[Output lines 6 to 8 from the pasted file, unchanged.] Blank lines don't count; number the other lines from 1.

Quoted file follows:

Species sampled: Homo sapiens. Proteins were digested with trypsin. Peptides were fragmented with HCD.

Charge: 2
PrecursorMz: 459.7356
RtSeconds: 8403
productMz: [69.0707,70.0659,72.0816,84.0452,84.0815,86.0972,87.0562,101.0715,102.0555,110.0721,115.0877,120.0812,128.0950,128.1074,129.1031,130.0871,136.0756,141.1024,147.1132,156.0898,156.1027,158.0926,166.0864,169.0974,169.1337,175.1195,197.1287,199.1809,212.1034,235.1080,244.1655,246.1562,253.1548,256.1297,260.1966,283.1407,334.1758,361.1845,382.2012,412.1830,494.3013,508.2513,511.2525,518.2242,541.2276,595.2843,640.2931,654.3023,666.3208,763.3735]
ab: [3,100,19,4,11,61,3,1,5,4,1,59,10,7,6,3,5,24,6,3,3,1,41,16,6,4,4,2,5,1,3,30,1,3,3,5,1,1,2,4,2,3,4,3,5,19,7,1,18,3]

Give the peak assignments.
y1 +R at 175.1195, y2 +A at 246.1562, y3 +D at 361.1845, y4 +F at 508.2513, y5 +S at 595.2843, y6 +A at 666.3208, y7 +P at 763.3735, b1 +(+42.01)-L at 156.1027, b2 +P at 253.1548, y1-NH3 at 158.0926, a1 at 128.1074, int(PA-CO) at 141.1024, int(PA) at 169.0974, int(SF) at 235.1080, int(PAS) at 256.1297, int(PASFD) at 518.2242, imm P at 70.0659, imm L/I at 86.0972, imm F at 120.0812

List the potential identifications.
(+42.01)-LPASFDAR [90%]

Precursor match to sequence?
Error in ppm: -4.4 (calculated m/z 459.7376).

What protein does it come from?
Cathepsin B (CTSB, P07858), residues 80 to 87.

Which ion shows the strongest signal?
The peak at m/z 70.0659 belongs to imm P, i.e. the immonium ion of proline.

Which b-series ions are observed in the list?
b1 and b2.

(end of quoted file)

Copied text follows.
ab: [3,100,19,4,11,61,3,1,5,4,1,59,10,7,6,3,5,24,6,3,3,1,41,16,6,4,4,2,5,1,3,30,1,3,3,5,1,1,2,4,2,3,4,3,5,19,7,1,18,3]

Give the peak assignments.
y1 +R at 175.1195, y2 +A at 246.1562, y3 +D at 361.1845, y4 +F at 508.2513, y5 +S at 595.2843, y6 +A at 666.3208, y7 +P at 763.3735, b1 +(+42.01)-L at 156.1027, b2 +P at 253.1548, y1-NH3 at 158.0926, a1 at 128.1074, int(PA-CO) at 141.1024, int(PA) at 169.0974, int(SF) at 235.1080, int(PAS) at 256.1297, int(PASFD) at 518.2242, imm P at 70.0659, imm L/I at 86.0972, imm F at 120.0812